Malaga with charm

Let's get to know some corners of Malaga!

Malaga with charm

Malaga with charm 399 267 Andalucia360
You have already visited Malaga on more than one occasion and want to see new things

That’s easy, this is a fascinating city with many nooks and crannies to discover. In this post we are going to recommend 10 charming and less frequented places or activities. Sometimes they are off the beaten tourist track, sometimes they are in the centre itself. And what they all have in common is that they are wonderful places in authentic Malaga.

All the places in this article have been experienced by us, so we recommend them as something personal. If you are looking for the 10 best rated places in Malaga follow the link.

Salamanca Market

The markets played a very important role in the life of the Andalusian neighbourhoods before the arrival of the big shopping centres. They were a hive of people where the locals bought the fresh food of the day. The recovery of these spaces has been oriented towards leisure, with the installation of several bars. However, the Salamanca Market (also known as the Molinillo Market) remains true to its origins. Every morning, the residents of Molinillo come to do their shopping just as they did in 1925, when the building was completed. Local products, little packaging, fewer intermediaries, and almost always fresher. This beautiful building combines neo-Mudejar style with the advances of iron and glass architecture of the late 19th century.

This space’s days are numbered, so “now” is a good time to visit it.


Main façade of the Salamanca Market in Malaga.

Terrace of the Molina Lario

Seeing the Cathedral of Malaga from a terrace with a lot of charm is one of the things that the Hotel Molina Lario offers you. We are in Andalusia, here even in winter there are very good days to enjoy the heights. At the top of the hotel there is a modern rooftop bar. Its two panoramic terraces are open to the public and offer an original view of Malaga. In addition, if you are staying at the hotel, you have at your disposal a crystalline water swimming pool where you can refresh yourself after visiting the city. The terraces are not fully open all year round, so it’s best to enquire directly at the Hotel.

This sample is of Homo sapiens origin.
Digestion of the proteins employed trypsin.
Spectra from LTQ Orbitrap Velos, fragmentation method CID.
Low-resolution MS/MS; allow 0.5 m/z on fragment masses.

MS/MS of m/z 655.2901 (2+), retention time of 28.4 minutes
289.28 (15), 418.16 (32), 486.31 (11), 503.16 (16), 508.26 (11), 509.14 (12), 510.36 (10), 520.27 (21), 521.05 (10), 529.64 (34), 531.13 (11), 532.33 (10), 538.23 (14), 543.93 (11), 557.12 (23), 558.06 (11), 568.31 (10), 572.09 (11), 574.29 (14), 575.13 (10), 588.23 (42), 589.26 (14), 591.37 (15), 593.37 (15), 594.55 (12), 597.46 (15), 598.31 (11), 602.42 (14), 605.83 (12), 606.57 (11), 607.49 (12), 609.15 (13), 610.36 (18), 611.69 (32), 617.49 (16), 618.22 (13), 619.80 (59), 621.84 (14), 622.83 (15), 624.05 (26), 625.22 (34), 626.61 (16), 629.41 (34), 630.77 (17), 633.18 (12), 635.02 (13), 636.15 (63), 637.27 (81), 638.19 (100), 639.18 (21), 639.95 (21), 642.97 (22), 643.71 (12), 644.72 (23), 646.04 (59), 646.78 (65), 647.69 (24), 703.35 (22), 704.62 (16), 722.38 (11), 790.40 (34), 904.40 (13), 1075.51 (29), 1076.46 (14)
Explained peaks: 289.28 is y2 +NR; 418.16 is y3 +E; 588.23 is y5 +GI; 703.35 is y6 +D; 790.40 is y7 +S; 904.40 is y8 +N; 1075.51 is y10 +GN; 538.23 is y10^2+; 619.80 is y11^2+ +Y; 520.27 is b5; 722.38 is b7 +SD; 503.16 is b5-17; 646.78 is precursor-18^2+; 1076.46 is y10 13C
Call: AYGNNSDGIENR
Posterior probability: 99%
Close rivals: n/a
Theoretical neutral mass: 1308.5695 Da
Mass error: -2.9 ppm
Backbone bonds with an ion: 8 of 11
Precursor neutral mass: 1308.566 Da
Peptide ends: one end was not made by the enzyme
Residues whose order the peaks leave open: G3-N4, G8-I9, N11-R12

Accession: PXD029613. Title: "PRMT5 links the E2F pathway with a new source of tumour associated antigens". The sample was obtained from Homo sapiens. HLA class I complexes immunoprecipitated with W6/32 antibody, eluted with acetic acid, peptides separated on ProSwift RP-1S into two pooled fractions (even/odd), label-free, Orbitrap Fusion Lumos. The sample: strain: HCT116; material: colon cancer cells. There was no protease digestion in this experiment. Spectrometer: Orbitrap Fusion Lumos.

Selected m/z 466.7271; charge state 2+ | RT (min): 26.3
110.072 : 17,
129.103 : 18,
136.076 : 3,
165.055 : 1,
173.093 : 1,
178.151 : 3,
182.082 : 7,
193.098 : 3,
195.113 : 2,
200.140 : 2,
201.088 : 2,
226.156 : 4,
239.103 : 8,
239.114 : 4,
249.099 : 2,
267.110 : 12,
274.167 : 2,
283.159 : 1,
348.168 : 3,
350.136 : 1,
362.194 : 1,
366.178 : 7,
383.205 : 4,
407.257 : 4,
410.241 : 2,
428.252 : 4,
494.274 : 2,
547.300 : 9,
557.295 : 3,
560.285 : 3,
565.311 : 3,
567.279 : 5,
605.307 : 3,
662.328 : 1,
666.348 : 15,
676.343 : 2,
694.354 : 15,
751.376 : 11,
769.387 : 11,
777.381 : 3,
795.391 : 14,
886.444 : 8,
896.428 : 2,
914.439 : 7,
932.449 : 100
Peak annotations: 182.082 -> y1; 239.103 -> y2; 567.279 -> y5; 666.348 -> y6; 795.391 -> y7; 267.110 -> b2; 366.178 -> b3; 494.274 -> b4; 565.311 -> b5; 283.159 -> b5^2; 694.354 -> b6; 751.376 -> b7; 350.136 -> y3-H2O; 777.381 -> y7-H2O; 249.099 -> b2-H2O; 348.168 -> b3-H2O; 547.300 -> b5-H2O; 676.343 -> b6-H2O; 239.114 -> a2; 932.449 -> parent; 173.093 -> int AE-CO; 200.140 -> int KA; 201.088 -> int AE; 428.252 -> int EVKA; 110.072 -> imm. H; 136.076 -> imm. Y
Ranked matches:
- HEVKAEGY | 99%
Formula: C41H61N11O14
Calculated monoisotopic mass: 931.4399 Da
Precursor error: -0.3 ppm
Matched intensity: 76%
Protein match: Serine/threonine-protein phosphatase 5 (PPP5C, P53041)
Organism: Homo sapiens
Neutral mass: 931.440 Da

Relax with views of the Cathedral and the port from the rooftop bar of the Molina Lario.

Pasaje de Chinitas

This is a narrow charming street in the historic centre of Malaga. In the 17th century a convent was built here, of which the marble façade is still preserved. With the confiscations of the 19th century, this private space became public property. A great deal of commercial activity began at that time and continues to this day. Towards the middle of the passageway there is a crossroads where a unique small square opens up. One of the establishments was the mythical Café Chinitas (1857-1937). This little theatre was an institution in Malaga and a national reference point for singing and dancing. Mentioned by Federico García Lorca, inhabited by the great flamenco figures of the time and visited by Alberti, Machado and many other geniuses.


Pasaje Chinitas in the centre of Málaga.

Baños del Carmen (Baths of Carmen)